Cellnex teams up with the EADA business school to offer an ad hoc MBA to foster internal talent
Training is a key principle in any corporation that does not wish to be left behind in times of accelerated change. This is even more the case if innovation is one of its hallmarks, as it is for Cellnex.
While the World Bank warns about the need to refocus the specialisation and training of workers, predicting that in 2022 the use of Artificial Intelligence could replace more than half of current jobs in developing countries, a recent study from the Institute of the Future and Dell Technologies predicts that by 2030, 85 percent of jobs will be in tasks that have not yet been invented.
Like other large corporations, Cellnex dedicates efforts and investment to the ongoing training of its staff and even participates in external initiatives to foster STEM (Science, Technology, Engineering, and Mathematics) vocations among young people and students.
Some large companies finance generic Business Administration programmes for their most promising employees so that they can take advantage of the new skills in the future.
In an innovative twist to talent promotion, Cellnex has taken one step further, teaming up with the EADA Business School to design a specific MBA for employees that has just completed its first year.
“We had been thinking for some time about collaborating with a prestigious business school to create an MBA with content adapted to our situation, more Cellnex-oriented than the typical postgraduate degree. A team from the business school and the company decided on the approach of multidisciplinary studies focused very sharply on our needs”, explains Mónica Gracia, from Cellnex’s People management.
Around twenty employees from four countries (Spain, Switzerland, France and Italy) have just graduated after presenting four projects designed specifically to be implemented within the company.
Although the training was provided by lecturers from the business school, Cellnex experts in each subject area participated in presenting the modules, while other interlocutors from the company were involved in advisory or mentoring tasks in the final master’s degree project. The company’s CEO, Tobias Martinez, took part in the closing session at which the final projects were presented.
Mónica Gracia adds “The objective is to generate a pool of talented people qualified to take on leadership and management roles within the company in the future, providing them with new strategies, content, skills and at the same time reinforcing our commitment to Growing together, the motto of the People area.”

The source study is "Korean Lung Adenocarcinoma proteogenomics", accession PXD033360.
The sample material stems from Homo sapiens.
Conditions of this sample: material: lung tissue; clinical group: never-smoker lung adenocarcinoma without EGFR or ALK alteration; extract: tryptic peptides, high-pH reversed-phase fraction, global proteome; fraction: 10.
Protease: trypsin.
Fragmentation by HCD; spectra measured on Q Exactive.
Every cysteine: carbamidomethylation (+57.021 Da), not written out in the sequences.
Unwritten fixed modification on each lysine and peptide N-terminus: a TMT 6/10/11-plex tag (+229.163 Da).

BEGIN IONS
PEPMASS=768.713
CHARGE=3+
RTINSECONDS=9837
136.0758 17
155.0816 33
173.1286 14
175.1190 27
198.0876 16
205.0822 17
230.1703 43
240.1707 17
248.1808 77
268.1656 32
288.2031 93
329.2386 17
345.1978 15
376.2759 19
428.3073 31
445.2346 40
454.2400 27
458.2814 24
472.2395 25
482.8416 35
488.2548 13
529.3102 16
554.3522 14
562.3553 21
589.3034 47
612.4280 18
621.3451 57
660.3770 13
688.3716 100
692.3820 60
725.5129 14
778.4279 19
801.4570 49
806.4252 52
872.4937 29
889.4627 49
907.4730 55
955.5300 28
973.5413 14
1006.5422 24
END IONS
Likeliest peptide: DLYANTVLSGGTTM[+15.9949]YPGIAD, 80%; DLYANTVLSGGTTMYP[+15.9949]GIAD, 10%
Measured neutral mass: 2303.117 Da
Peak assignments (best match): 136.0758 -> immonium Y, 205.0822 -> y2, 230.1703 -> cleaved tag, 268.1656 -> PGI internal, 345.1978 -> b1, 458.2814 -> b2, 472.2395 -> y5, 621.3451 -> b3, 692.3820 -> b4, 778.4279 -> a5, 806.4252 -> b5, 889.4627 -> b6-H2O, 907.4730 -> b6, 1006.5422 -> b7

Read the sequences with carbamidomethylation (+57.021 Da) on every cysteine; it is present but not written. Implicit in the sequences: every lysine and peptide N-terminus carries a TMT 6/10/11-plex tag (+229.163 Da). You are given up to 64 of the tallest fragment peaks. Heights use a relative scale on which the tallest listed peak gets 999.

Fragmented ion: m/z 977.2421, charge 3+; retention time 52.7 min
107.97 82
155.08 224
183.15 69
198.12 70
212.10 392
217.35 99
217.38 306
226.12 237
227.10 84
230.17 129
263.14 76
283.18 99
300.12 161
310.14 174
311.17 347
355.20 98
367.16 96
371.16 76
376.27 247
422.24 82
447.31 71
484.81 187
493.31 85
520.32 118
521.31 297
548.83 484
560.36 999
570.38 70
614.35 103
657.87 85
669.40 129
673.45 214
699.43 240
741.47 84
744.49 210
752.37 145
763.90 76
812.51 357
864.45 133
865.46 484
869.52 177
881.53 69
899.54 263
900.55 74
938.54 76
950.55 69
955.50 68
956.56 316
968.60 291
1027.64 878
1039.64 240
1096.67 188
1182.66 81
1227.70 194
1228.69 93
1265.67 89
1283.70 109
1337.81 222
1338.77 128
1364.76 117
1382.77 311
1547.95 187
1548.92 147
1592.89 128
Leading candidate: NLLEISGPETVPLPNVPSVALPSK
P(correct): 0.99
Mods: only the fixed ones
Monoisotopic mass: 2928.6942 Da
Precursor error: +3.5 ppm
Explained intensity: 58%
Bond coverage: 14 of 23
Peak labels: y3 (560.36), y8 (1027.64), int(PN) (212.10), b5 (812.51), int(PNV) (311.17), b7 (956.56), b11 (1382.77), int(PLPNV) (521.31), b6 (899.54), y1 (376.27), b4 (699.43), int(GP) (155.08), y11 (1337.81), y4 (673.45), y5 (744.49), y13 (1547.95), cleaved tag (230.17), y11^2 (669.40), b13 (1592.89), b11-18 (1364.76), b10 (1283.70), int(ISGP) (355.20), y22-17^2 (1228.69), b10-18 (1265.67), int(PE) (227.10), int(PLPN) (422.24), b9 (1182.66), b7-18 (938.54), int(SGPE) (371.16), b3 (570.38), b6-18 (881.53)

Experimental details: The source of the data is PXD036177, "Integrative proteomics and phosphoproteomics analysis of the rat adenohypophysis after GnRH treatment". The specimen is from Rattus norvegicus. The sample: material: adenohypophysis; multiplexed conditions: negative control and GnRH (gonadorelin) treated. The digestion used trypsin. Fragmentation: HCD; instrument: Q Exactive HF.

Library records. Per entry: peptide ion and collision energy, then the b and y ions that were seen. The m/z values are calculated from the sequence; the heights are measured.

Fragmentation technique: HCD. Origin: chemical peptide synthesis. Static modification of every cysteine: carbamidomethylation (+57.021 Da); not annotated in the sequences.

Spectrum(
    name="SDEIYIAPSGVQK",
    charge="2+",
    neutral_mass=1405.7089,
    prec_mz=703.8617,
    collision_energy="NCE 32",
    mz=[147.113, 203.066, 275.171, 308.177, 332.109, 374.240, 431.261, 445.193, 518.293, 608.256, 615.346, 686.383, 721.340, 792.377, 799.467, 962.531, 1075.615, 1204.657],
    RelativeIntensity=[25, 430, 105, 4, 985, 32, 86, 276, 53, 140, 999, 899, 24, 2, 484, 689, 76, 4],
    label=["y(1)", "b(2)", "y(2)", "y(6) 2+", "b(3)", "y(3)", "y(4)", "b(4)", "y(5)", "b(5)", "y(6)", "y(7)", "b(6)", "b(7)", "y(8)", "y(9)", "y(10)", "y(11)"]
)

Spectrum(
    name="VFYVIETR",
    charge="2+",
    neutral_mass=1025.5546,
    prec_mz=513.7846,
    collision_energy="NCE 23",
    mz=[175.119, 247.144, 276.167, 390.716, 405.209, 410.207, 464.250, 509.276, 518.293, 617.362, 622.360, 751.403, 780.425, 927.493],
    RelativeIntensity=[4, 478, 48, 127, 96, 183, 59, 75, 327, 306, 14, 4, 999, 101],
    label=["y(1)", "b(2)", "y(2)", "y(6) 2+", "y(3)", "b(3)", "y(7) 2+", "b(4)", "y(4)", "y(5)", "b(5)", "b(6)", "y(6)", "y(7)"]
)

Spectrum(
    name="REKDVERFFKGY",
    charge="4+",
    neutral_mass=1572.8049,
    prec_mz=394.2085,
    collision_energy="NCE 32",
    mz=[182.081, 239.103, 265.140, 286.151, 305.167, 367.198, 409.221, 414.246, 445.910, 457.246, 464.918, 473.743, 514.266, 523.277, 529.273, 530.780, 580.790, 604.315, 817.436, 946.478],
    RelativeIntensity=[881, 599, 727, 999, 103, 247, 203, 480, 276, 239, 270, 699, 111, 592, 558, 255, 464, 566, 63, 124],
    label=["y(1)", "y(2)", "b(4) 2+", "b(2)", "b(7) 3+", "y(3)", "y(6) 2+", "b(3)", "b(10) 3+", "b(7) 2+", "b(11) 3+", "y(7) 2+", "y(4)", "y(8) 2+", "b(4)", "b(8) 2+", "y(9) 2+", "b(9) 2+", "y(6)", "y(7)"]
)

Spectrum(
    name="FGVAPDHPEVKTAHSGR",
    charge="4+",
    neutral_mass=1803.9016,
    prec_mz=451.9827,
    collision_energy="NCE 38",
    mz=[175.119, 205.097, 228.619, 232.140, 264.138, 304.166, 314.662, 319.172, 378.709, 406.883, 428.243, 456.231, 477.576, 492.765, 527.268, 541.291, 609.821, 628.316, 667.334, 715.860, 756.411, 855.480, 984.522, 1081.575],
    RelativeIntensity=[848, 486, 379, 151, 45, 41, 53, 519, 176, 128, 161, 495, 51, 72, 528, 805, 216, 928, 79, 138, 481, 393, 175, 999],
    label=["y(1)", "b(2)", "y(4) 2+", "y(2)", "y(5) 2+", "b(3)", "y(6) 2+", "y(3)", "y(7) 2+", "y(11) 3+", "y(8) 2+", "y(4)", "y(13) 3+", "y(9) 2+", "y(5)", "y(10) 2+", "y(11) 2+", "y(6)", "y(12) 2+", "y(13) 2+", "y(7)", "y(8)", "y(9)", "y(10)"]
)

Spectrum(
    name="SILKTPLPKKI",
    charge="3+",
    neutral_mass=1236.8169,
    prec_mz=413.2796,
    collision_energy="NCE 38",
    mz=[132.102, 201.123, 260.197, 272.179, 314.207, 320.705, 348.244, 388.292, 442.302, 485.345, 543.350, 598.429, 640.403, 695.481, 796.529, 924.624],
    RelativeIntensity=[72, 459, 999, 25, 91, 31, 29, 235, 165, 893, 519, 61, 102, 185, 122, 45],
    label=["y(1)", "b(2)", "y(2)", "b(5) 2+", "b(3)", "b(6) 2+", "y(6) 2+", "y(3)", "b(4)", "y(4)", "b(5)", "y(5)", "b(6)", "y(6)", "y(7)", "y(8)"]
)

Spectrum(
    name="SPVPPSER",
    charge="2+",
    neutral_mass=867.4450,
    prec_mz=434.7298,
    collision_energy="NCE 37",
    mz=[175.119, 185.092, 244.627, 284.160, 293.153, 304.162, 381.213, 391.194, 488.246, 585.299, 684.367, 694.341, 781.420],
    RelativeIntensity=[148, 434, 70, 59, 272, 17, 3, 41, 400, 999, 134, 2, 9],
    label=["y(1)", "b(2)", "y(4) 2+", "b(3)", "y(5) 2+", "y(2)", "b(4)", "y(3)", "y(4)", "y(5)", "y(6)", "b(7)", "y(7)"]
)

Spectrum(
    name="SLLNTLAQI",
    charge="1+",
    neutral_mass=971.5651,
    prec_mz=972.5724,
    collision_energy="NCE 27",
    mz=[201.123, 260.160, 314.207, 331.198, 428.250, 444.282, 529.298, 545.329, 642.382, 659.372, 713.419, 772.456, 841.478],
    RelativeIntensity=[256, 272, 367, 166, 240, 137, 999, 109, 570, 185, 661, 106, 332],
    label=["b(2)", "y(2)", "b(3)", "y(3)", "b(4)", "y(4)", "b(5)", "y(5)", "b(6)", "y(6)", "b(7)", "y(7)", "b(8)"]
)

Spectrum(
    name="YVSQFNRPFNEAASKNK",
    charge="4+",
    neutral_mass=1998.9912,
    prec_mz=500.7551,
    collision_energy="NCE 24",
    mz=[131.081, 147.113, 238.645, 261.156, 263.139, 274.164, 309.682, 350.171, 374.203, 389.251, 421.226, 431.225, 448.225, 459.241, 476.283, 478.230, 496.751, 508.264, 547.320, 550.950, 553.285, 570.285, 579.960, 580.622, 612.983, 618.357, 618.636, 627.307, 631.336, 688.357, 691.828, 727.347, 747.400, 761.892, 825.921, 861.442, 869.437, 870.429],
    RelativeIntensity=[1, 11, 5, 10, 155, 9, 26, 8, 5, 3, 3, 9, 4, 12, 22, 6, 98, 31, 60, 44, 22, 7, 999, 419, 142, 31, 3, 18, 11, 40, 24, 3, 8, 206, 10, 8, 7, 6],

Once you stop learning, you start dying
This popular statement, attributed to Albert Einstein, is well suited to Andrés Toribio who, at 43, has just graduated from this master’s degree. As a senior Telecommunications Engineer, since he joined Cellnex in 1999 he has witnessed the transformation of the chrysalis into a butterfly.
When he started out as an assistant in a small subsidiary of Abertis with services for the audiovisual and mobile radio communications sectors in Spain, he never suspected that this modest business would become the leading multinational telecommunications infrastructure in Europe which over the last five years has multiplied its value by five and the volume of assets under management by eight.
He began his career managing networks and is now responsible for the group’s quality and risk management plans worldwide, after participating in the first global transformation plan in the mid-2000s.
“I have lived through an amazing transformation and diversification. I have seen how we have gone from the broadcast business in a single country to a multi-product project present in eight countries, twelve in the near future. This job has offered me growth opportunities that have allowed me a cross-cutting vision,” explains Andrés Toribio. “I love learning and this Master has been a gift that has complemented my vision of business and strategy. For me, the most satisfying aspect is the opportunity to create links with other business units. In my division, we are currently integrating and standardising projects within the framework of international acquisitions and sometimes you have to have an iron fist in a velvet glove (…) to have colleagues, whom I now count as friends, in the business units, which I think will open doors to deploy international projects”.